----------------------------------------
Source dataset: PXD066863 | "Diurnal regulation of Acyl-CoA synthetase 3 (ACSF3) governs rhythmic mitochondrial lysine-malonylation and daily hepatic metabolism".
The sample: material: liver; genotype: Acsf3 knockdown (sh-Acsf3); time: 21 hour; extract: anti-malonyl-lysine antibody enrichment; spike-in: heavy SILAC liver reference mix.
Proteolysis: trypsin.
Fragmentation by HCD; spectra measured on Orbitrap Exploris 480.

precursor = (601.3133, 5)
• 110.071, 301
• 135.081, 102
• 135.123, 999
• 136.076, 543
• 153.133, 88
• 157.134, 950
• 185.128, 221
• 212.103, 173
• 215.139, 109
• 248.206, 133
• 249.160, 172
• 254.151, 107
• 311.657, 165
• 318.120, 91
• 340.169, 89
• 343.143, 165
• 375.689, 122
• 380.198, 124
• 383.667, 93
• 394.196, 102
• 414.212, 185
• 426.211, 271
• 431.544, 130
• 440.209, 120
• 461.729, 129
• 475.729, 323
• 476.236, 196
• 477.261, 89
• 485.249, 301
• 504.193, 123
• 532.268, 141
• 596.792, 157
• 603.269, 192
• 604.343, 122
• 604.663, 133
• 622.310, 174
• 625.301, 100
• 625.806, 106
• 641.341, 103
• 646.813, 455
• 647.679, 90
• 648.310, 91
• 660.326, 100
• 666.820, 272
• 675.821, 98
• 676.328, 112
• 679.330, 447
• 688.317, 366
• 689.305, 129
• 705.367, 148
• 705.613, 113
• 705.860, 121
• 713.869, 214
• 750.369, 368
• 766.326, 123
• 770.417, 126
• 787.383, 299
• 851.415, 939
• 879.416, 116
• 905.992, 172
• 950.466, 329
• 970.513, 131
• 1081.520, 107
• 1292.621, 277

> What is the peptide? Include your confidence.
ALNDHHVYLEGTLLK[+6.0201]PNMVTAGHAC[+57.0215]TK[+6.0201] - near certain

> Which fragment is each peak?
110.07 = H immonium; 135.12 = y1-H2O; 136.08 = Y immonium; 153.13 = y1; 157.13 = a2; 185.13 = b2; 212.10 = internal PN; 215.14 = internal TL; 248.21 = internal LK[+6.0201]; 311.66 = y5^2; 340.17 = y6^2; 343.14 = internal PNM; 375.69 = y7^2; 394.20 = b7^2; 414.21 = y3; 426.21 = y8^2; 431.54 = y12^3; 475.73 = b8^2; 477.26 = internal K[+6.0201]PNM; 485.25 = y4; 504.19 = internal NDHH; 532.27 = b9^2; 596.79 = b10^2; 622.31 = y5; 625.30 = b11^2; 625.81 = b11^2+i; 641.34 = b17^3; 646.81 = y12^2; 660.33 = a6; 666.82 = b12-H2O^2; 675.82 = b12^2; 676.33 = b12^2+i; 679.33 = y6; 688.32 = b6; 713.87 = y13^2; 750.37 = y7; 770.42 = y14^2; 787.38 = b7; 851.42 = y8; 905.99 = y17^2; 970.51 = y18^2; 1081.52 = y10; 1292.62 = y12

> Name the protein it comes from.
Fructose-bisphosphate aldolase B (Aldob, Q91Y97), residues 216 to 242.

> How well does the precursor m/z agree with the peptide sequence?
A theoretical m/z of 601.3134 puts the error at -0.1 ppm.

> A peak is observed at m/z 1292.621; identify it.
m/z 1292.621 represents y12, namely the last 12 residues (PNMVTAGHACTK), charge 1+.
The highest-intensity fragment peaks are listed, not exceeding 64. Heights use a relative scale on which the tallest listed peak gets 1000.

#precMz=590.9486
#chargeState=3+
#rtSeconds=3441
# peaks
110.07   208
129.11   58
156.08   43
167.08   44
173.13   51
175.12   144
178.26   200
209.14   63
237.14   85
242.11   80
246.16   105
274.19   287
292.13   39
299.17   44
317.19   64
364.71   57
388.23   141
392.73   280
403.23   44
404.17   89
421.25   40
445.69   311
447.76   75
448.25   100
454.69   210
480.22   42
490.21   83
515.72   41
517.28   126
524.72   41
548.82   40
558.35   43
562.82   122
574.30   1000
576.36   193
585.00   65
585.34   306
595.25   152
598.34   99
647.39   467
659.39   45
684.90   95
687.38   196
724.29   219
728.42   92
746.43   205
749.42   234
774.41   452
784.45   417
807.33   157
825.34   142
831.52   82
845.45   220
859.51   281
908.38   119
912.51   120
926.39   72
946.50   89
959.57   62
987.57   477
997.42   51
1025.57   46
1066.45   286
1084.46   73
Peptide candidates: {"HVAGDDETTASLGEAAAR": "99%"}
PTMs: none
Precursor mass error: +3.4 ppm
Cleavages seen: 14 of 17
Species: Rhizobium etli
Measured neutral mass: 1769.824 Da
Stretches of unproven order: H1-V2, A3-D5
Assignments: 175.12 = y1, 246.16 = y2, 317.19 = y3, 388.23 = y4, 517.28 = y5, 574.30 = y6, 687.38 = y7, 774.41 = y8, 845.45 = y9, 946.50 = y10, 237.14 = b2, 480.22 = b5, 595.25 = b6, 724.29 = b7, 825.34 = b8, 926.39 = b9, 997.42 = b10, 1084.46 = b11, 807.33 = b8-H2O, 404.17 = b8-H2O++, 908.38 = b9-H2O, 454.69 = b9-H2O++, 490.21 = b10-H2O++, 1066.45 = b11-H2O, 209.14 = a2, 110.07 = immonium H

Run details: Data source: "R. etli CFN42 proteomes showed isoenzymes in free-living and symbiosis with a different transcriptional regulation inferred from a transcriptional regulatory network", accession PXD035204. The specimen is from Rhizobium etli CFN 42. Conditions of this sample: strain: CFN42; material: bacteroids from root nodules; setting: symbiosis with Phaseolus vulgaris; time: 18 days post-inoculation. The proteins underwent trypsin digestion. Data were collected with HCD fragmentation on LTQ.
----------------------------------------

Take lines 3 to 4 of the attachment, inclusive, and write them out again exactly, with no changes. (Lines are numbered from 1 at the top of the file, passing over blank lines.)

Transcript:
Proteolysis: trypsin.
Fragmentation by HCD; spectra measured on Orbitrap Exploris 480.